Resource management is one of the foundations of your business because you can predict quite accurately what you have at your disposal. How many employees do you have at your disposal, how many projects they work on, how much time they have, how big the budget is, what technologies your organization uses, what technologies your organization uses. This knowledge and skilful resource management give you much more control throughout the project, even when things don’t go your way.
Resource management gives you more control when you have to:
- Negotiate with the client – you can more easily assess whether you can extend the scope, whether you need to renegotiate the deadline, whether you have enough time and budget to make significant changes.
- Meet deadlines – by knowing your resources and managing them well you can avoid delays.
- Plan the project – you can make accurate and realistic assumptions about what functionalities you can implement and what the work schedule should be.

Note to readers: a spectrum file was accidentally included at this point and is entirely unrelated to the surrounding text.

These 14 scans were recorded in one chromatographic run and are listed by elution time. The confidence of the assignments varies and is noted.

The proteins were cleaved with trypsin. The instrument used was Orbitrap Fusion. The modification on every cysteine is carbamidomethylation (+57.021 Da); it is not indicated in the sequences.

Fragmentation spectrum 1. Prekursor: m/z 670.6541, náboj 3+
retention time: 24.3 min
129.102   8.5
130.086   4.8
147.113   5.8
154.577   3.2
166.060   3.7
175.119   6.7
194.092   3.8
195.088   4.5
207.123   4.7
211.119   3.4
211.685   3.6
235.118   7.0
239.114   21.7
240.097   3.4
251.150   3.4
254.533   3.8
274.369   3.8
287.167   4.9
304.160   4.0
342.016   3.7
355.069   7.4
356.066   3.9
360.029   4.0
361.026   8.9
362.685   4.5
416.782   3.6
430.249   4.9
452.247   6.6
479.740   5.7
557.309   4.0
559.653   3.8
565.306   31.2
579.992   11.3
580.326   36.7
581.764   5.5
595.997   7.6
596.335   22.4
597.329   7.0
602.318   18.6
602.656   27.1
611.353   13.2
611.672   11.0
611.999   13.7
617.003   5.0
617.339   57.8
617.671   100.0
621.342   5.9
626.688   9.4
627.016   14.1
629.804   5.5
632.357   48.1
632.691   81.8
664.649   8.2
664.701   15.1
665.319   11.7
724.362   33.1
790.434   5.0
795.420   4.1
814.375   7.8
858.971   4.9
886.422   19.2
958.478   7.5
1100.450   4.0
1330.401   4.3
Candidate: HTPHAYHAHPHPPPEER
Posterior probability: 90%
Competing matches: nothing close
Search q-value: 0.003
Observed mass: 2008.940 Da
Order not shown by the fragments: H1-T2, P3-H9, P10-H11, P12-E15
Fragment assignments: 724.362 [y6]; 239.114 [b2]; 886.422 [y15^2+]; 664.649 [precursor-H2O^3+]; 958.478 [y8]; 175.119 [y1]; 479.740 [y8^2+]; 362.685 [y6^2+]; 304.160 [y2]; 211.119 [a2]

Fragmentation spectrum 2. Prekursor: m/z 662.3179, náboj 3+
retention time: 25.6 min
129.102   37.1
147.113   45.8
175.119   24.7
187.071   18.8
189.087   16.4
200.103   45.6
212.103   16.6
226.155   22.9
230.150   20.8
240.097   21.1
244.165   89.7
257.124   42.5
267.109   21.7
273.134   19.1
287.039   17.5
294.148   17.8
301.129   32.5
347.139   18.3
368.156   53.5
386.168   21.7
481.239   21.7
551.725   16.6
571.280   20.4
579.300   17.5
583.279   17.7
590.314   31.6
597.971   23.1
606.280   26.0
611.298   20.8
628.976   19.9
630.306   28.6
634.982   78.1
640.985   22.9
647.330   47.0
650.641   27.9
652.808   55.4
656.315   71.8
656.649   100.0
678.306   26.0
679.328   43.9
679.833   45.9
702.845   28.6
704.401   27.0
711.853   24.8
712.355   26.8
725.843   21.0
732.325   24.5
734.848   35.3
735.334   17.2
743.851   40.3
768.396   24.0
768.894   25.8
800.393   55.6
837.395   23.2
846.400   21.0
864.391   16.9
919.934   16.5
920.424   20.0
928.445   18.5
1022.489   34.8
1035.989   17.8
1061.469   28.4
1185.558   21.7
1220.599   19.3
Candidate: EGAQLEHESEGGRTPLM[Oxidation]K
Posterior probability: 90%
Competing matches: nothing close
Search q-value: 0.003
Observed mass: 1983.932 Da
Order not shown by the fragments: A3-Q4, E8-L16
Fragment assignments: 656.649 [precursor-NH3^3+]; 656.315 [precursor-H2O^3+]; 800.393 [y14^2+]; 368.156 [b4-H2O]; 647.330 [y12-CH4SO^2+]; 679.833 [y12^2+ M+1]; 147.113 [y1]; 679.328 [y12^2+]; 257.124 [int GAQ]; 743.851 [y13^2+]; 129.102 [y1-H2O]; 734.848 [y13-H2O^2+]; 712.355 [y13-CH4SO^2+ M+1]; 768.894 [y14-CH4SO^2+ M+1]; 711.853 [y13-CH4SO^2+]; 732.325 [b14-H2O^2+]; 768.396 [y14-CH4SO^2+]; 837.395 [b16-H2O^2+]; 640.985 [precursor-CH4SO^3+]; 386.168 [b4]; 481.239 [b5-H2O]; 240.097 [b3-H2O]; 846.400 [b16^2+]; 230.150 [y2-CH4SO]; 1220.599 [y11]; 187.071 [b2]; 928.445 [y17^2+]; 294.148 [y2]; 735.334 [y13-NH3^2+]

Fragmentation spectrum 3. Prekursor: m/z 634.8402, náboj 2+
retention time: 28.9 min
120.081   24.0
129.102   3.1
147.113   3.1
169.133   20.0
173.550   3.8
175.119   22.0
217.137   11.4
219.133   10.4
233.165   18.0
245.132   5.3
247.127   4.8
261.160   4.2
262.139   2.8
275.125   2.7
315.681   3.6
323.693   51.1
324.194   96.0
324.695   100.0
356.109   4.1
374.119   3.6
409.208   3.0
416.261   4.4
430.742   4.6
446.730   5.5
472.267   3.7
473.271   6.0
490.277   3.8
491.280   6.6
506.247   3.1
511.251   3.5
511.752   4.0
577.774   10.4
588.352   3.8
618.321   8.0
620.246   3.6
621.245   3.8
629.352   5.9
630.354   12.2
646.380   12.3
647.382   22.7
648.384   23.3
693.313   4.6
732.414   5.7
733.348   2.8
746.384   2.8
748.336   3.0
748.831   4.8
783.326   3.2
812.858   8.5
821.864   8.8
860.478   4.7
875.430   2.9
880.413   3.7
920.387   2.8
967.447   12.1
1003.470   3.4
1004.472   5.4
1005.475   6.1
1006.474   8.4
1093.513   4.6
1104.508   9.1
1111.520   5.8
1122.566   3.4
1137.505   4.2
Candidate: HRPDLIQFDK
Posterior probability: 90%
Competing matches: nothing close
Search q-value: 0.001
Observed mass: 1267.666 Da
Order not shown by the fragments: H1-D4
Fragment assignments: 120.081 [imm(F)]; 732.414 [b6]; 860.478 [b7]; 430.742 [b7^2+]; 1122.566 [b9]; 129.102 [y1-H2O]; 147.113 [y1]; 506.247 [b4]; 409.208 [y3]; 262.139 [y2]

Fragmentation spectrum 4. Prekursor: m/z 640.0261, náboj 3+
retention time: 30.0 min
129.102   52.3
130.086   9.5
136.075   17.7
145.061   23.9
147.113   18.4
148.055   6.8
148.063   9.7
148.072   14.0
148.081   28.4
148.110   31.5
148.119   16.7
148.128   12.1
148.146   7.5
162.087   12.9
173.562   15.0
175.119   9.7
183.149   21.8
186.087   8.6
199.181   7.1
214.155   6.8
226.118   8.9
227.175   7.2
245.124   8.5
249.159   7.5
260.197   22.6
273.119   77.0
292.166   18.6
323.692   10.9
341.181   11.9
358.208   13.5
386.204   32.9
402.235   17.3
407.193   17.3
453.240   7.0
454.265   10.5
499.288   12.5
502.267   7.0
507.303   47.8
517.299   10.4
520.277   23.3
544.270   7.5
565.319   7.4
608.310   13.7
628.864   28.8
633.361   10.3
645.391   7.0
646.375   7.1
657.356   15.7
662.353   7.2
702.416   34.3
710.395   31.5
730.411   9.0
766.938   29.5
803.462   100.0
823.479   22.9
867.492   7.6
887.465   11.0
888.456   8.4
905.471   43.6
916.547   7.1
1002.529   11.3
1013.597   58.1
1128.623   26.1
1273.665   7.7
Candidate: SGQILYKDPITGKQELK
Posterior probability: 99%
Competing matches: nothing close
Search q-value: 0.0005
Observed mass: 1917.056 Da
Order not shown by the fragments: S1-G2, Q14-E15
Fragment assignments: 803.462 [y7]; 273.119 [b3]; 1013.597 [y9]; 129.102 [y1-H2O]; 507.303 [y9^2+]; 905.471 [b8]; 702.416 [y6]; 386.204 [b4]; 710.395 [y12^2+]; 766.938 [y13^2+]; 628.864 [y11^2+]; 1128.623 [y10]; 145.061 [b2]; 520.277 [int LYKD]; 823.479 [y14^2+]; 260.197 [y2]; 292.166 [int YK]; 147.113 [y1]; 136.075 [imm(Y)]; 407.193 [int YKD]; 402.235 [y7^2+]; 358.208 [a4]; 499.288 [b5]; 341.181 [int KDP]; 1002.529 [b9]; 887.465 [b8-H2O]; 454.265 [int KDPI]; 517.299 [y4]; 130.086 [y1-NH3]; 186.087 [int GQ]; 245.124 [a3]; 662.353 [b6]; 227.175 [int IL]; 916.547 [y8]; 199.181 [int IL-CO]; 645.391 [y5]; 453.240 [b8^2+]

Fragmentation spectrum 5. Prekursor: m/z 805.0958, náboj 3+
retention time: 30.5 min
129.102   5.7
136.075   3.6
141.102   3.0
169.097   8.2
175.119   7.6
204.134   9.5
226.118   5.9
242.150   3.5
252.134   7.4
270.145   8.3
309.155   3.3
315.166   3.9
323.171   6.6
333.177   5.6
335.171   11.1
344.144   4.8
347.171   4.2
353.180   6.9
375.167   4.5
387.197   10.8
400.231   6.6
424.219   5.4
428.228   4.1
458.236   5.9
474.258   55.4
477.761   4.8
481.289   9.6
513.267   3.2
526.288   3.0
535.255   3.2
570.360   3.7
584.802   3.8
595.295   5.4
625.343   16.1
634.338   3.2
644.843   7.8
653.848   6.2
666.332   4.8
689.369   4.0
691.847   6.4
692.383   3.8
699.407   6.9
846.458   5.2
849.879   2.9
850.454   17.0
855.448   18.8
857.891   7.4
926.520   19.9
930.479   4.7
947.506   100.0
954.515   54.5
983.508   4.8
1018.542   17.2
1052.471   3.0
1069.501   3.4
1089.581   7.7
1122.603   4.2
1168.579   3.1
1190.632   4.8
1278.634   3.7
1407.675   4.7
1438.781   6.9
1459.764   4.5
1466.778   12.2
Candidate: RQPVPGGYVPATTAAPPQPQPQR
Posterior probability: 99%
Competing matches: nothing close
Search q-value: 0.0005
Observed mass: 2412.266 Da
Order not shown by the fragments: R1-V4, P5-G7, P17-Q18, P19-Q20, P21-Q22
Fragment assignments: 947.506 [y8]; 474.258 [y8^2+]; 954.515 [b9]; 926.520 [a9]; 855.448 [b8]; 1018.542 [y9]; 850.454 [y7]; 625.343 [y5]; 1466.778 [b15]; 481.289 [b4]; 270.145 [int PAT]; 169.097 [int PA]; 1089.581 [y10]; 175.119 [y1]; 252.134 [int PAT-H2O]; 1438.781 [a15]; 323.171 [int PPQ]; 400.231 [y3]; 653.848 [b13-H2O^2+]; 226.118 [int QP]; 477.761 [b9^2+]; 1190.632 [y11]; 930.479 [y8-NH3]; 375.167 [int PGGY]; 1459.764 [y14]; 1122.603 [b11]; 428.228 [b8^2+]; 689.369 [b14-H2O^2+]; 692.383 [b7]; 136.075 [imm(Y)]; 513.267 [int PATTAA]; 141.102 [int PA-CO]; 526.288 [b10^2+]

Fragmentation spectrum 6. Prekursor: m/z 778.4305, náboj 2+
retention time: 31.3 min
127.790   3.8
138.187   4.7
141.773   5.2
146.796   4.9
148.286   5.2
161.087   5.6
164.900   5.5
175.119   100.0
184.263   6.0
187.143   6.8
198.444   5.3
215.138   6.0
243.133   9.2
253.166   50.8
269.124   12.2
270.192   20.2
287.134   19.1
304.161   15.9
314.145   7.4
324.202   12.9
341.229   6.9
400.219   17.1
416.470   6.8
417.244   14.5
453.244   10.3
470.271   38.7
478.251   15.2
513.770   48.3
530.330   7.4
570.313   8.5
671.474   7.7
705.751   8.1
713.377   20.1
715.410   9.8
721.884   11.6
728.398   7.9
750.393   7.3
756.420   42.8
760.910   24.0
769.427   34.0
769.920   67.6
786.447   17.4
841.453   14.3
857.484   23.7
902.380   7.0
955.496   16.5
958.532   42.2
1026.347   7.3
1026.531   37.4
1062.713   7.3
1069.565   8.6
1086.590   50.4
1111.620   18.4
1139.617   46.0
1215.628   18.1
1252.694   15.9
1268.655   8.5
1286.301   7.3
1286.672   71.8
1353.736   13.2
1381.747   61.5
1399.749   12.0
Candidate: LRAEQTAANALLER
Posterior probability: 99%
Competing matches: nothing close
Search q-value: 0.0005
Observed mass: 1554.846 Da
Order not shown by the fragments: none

- Firefighting – emergencies will be less threatening to the functioning of your organisation if you know well what resources you have at your disposal and your employees do what is necessary for moments of crisis.
Effective use of time and money
Lack of time and money are some of the most common blockages in the functioning of a company. What’s more, both of these factors fuel each other, creating a vicious circle. Lack of time means you cannot make money. Lack of money means you can’t hire more people and you lack time for new projects.